Previous research with depressed individuals has shown less activation in left lateral regions of the PFC but greater activation in the right PFC than in healthy controls in response to sad autobiographical scripts (Keedwell et al., 2005). Greater relative left prefrontal brain activity is related to a greater disposition to approach-related, positive effect (Tomarken et al., 1992) and a greater ability to regulate negative effect (Jackson et al., 2003), whereas greater relative right prefrontal activation has been associated with withdrawal-related, often negative effect (Davidson, 1995). Although we did not find any difference in left dorsolateral PFC activation between depressed and healthy individuals in this study, we did find functional hemispheric asymmetries that accord with these previous findings. Thus, depressed individuals in this study showed greater activation in right lateral and ventrolateral PFC when reappraising negative images than did the healthy controls. This increased activation in the right PFC of depressed individuals and the absence of left-lateralized activation as seen in controls indicates an inappropriate or inefficient engagement of prefrontal regulatory circuitry.
The VMPFC is thought to be a key part of this regulatory circuitry, acting as a link between lateral prefrontal circuits involved in reappraising the emotional significance of affective stimuli and subcortical circuits crucial for the generation of emotional responses. In nondepressed individuals, we replicated our previous finding (Urry et al., 2006) of an inverse relationship between activation in the VMPFC and the amygdala. Furthermore, the VMPFC mediates the association between left ventrolateral PFC and amygdala activation during the downregulation condition. We observed the opposite relationship between VMPFC and amygdala activation in the depressed group and the absence of any mediation effect. This result is particularly noteworthy, because although there are no direct neuronal connections between lateral PFC and the amygdala (Ghashghaei and Barbas, 2002), the medial prefrontal cortex, including the area of VMPFC reported here, BA 11, is directly linked to the amygdala and is also connected to dorsal and lateral PFC (Barbas, 1995; Ongur and Price, 2000; Maren and Quirk, 2004). Furthermore, the medial PFC has been implicated in downregulation of amygdala function (Amaral and Price, 1984; Quirk et al., 2003; Phelps et al., 2004). Our data suggest that the role of VMPFC as an inhibitory link between left ventrolateral PFC and the amygdala is compromised in depression, likely because of the inappropriate engagement of right PFC circuitry in depressed individuals. Furthermore, our previous research has shown that in healthy individuals, the engagement of VMPFC-amygdala regulatory circuitry predicts steeper, more adaptive diurnal patterns of daily cortisol (Urry et al., 2006), a finding that has important implications for well being in daily life. Flattening of the diurnal profile of cortisol has been observed in individuals with MDD (den Hartog et al., 2003). Our research points to a possible mechanism that may underlie this aspect of depression. Future research will be required to explicitly test this hypothesis.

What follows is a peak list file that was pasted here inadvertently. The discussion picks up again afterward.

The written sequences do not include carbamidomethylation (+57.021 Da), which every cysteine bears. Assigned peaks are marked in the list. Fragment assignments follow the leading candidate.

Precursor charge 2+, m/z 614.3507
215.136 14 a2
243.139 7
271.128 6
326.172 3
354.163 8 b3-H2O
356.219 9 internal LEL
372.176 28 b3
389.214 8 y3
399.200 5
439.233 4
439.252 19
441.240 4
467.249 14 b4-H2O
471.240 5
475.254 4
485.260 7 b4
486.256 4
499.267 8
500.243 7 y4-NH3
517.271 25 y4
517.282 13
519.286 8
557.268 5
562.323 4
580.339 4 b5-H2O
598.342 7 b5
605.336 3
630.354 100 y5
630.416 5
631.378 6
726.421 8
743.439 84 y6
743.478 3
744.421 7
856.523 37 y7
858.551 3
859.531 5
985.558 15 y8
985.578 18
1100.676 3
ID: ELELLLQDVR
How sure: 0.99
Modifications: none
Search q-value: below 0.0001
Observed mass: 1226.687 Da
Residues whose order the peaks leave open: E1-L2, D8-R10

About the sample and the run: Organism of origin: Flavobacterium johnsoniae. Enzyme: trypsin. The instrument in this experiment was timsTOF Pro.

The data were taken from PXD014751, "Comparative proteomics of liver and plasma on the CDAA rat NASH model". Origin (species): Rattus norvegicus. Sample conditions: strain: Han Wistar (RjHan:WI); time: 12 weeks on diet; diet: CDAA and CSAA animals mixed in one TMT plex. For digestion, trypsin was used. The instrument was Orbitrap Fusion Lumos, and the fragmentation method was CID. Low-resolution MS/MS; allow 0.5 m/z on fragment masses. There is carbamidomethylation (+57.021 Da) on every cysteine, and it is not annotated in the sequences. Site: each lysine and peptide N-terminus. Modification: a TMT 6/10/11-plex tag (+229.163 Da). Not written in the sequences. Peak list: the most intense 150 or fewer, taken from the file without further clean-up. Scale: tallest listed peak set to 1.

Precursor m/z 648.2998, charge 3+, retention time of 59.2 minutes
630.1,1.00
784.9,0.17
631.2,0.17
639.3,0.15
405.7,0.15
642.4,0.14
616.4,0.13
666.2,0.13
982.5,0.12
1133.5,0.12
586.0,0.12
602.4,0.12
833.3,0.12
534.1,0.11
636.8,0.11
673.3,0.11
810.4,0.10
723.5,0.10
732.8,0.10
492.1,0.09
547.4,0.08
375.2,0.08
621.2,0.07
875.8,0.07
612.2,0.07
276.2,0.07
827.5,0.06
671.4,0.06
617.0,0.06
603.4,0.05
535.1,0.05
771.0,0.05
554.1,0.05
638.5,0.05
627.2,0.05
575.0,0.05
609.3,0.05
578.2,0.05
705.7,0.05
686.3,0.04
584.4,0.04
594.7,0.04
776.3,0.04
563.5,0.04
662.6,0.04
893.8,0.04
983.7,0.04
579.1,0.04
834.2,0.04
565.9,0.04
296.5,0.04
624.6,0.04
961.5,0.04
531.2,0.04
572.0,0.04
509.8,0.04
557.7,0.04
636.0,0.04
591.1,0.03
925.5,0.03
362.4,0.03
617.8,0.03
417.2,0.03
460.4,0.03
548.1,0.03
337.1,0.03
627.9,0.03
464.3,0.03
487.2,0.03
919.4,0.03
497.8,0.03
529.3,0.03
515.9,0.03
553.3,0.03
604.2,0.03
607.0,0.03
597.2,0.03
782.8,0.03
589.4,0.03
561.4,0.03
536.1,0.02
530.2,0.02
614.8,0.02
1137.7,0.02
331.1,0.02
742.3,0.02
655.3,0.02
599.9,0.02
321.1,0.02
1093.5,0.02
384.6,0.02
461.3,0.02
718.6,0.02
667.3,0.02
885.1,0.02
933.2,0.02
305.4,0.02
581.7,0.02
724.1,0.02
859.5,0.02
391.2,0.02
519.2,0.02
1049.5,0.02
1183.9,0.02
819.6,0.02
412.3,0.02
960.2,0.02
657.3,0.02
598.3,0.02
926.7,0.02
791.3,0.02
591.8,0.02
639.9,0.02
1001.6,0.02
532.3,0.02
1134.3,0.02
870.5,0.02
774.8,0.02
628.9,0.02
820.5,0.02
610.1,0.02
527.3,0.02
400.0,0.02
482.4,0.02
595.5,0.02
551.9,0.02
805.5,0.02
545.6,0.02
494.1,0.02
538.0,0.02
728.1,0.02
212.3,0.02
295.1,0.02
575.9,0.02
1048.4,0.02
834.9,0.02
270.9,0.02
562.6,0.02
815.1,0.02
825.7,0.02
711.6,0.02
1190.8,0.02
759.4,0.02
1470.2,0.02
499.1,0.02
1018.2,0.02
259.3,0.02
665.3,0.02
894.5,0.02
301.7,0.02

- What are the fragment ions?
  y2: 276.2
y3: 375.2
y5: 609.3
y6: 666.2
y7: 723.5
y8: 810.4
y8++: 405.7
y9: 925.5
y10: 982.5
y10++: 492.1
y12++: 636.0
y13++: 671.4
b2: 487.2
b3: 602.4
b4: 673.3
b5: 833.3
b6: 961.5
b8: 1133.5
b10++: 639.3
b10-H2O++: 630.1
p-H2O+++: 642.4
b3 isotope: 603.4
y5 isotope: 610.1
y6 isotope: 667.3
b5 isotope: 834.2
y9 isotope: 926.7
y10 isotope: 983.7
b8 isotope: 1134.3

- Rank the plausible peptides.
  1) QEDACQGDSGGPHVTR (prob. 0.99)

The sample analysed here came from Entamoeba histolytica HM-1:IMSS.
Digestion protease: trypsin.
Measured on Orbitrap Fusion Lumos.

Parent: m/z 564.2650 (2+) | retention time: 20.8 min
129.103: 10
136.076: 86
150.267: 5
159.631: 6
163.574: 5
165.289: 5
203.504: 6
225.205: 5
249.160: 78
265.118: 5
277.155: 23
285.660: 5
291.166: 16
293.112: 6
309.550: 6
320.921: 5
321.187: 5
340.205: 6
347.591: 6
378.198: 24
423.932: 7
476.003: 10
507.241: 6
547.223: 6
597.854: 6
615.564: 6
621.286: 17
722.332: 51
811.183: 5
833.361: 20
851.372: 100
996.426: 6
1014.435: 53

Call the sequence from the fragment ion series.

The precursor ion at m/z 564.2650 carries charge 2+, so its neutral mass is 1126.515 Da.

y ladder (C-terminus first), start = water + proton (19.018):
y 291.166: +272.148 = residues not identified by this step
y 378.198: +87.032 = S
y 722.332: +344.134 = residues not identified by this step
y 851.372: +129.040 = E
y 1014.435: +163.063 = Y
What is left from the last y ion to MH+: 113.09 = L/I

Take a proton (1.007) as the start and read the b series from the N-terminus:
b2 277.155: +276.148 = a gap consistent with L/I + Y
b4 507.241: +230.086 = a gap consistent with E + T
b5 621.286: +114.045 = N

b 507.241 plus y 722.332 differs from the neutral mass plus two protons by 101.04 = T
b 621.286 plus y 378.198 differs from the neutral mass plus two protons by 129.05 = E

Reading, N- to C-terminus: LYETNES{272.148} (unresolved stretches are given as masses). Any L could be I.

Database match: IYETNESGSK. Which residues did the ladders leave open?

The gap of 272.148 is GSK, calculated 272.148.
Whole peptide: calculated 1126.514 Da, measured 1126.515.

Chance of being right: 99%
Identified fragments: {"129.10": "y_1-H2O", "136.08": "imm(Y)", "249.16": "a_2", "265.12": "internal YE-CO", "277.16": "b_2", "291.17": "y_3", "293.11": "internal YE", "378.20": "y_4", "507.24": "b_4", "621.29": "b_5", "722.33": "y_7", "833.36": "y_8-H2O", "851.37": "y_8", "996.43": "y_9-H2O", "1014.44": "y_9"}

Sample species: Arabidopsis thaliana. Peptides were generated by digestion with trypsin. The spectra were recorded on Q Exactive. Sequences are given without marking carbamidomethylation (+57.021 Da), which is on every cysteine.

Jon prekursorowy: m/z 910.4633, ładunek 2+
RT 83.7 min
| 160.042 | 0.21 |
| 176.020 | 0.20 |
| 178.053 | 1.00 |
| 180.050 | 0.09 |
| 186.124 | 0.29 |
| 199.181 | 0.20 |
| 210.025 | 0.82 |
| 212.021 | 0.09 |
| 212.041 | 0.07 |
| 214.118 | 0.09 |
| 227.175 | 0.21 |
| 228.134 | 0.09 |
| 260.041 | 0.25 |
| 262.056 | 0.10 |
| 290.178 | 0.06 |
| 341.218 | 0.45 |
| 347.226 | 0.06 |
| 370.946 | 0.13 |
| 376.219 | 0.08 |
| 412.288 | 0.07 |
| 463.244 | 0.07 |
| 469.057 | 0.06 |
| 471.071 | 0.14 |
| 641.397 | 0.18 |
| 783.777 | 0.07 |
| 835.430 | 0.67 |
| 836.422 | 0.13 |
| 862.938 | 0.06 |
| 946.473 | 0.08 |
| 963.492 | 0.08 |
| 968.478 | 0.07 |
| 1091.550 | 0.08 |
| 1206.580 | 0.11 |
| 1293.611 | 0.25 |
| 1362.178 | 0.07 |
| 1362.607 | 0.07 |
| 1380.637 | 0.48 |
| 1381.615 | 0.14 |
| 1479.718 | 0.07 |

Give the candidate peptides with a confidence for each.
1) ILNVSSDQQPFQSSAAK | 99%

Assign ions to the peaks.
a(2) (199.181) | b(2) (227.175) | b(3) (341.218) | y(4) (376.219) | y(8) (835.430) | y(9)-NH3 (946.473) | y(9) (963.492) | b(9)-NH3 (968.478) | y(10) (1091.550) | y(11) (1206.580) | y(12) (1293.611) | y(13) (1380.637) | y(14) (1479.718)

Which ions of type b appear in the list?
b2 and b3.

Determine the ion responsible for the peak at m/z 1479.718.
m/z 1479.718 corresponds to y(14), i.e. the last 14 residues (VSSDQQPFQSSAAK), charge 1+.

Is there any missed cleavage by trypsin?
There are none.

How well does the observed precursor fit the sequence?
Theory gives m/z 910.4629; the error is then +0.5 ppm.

The association between pupil dilation and brain activation in this study provided additional evidence for the compromised functioning of top-down regulation of limbic circuitry in depression. In controls, increased effort to reappraise negative stimuli as reflected in greater pupil dilation was associated with decreased activation in amygdala and insula, two crucial sites for the generation of emotional responses. These findings replicate the inverse association between left amygdala and pupil dilation in our previous work (Urry et al., 2006) and extend it by showing the inverse relationship with the insula, a region also involved in autonomic output and bodily responses and often activated in response to emotional stimuli. These data strongly suggest that more effort expended by healthy individuals when reappraising is associated with successful downregulation of these limbic system regions. In depressed subjects, however, pupil dilation was strongly positively correlated with activation in these same regions. This finding suggests that the effortful attempt to reappraise negative stimuli was ineffective or counterproductive in the depressed group. In such cases where the prefrontal downregulation of affective subcortical circuitry is compromised in depression, it is likely that amygdala responses to negatively valenced images drive sympathetic autonomic responses, giving rise to the positive correlation between amygdala BOLD responses and pupil dilation.
The data from this study suggest that the inappropriate engagement of lateral PFC-VMPFC-amygdala inhibitory circuitry during efforts to reappraise negative emotional stimuli might be one of the key factors underlying the pathophysiology of major depression. It should be noted, however, that the finding of VMPFC downregulating amygdala response is likely intimately linked to the top-down nature of the task. Other studies that have used tasks that emphasize bottom-up mechanisms involved in the generation of responses to affective stimuli have found quite different results, with a positive link between amygdala response and VMPFC/subgenual ACC activation (Pezawas et al., 2005). This should not be seen to contradict the results from this, or previous reappraisal studies. The connections between amygdala and VPMFC are bidirectional (Ghashghaei et al., 2007). We propose that the amygdala can “drive” VMPFC in a bottom-up affective reactivity task but be downregulated by more dorsal and lateral portions of the PFC via the VMPFC in a top-down reappraisal task. Indeed, striking an optimal balance between such bottom-up and top-down influences in a given emotional situation is likely to be crucial for the individual to respond adaptively. Evidence from this study suggests that in major depression, this balance is upset, with the amygdala exerting its influence on prefrontal cortex in a dysregulated manner.
The findings obtained in this study are based on a very short period of training in cognitive reappraisal. Having established that individuals with depression show abnormalities in the recruitment of prefrontal resources and in connectivity between prefrontal regions and the amygdala during such tasks, it will be essential to study the impact of cognitive therapy and other related forms of reappraisal training on the neural circuitry of emotion regulation. It may well be that those depressed individuals who show the greatest pupil diameter and corresponding increases in activation in the amygdala and insula during the reappraisal condition are individuals likely to exhibit less improvement in response to cognitive therapy. Thus, neural activity in response to this task could potentially be used as a predictor of treatment response to cognitive therapy if this prediction were to be supported in future research. However, more enduring training than was accomplished in this study may normalize this circuitry in depressed patients. This issue requires study in future research.
This work was supported by the National Institute of Mental Health. N.H.K. received grant support from Wyeth-Ayerst Pharmaceuticals. We thank Ron Fisher, Michael Anderle, and Sara Polis for assistance.
- Correspondence should be addressed to Tom Johnstone, Waisman Laboratory for Brain Imaging and Behavior, 1500 Highland Avenue, Madison, WI 53705.